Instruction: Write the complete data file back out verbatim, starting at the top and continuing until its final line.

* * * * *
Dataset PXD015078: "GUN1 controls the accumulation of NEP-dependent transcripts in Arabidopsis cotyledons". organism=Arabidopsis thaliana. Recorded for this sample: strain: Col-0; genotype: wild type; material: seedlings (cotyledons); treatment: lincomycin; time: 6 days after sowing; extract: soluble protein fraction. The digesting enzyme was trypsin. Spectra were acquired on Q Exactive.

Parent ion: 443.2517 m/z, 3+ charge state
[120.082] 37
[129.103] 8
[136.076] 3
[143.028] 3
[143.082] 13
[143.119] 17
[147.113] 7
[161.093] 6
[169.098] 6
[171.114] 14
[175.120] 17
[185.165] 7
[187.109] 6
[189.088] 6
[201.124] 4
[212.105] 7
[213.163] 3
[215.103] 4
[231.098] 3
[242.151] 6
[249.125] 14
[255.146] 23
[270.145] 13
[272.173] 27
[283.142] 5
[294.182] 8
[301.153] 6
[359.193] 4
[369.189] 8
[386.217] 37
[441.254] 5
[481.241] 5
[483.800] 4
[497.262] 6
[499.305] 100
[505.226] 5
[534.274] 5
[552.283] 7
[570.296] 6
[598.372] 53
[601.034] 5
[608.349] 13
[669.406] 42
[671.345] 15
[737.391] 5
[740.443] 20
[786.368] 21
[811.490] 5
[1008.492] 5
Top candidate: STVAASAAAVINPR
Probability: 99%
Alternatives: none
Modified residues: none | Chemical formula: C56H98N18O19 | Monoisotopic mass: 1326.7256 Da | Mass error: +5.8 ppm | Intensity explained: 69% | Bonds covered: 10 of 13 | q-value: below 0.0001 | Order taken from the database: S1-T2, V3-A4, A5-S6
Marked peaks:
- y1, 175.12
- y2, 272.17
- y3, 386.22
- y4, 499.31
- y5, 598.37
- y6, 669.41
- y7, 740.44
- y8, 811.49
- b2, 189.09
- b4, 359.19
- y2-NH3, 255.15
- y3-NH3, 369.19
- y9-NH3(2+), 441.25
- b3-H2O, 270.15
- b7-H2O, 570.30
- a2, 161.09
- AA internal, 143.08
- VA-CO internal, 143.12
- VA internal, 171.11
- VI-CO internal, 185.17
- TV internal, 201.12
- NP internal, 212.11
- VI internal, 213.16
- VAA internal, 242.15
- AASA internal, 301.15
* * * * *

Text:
Dataset PXD015078: "GUN1 controls the accumulation of NEP-dependent transcripts in Arabidopsis cotyledons". organism=Arabidopsis thaliana. Recorded for this sample: strain: Col-0; genotype: wild type; material: seedlings (cotyledons); treatment: lincomycin; time: 6 days after sowing; extract: soluble protein fraction. The digesting enzyme was trypsin. Spectra were acquired on Q Exactive.

Parent ion: 443.2517 m/z, 3+ charge state
[120.082] 37
[129.103] 8
[136.076] 3
[143.028] 3
[143.082] 13
[143.119] 17
[147.113] 7
[161.093] 6
[169.098] 6
[171.114] 14
[175.120] 17
[185.165] 7
[187.109] 6
[189.088] 6
[201.124] 4
[212.105] 7
[213.163] 3
[215.103] 4
[231.098] 3
[242.151] 6
[249.125] 14
[255.146] 23
[270.145] 13
[272.173] 27
[283.142] 5
[294.182] 8
[301.153] 6
[359.193] 4
[369.189] 8
[386.217] 37
[441.254] 5
[481.241] 5
[483.800] 4
[497.262] 6
[499.305] 100
[505.226] 5
[534.274] 5
[552.283] 7
[570.296] 6
[598.372] 53
[601.034] 5
[608.349] 13
[669.406] 42
[671.345] 15
[737.391] 5
[740.443] 20
[786.368] 21
[811.490] 5
[1008.492] 5
Top candidate: STVAASAAAVINPR
Probability: 99%
Alternatives: none
Modified residues: none | Chemical formula: C56H98N18O19 | Monoisotopic mass: 1326.7256 Da | Mass error: +5.8 ppm | Intensity explained: 69% | Bonds covered: 10 of 13 | q-value: below 0.0001 | Order taken from the database: S1-T2, V3-A4, A5-S6
Marked peaks:
- y1, 175.12
- y2, 272.17
- y3, 386.22
- y4, 499.31
- y5, 598.37
- y6, 669.41
- y7, 740.44
- y8, 811.49
- b2, 189.09
- b4, 359.19
- y2-NH3, 255.15
- y3-NH3, 369.19
- y9-NH3(2+), 441.25
- b3-H2O, 270.15
- b7-H2O, 570.30
- a2, 161.09
- AA internal, 143.08
- VA-CO internal, 143.12
- VA internal, 171.11
- VI-CO internal, 185.17
- TV internal, 201.12
- NP internal, 212.11
- VI internal, 213.16
- VAA internal, 242.15
- AASA internal, 301.15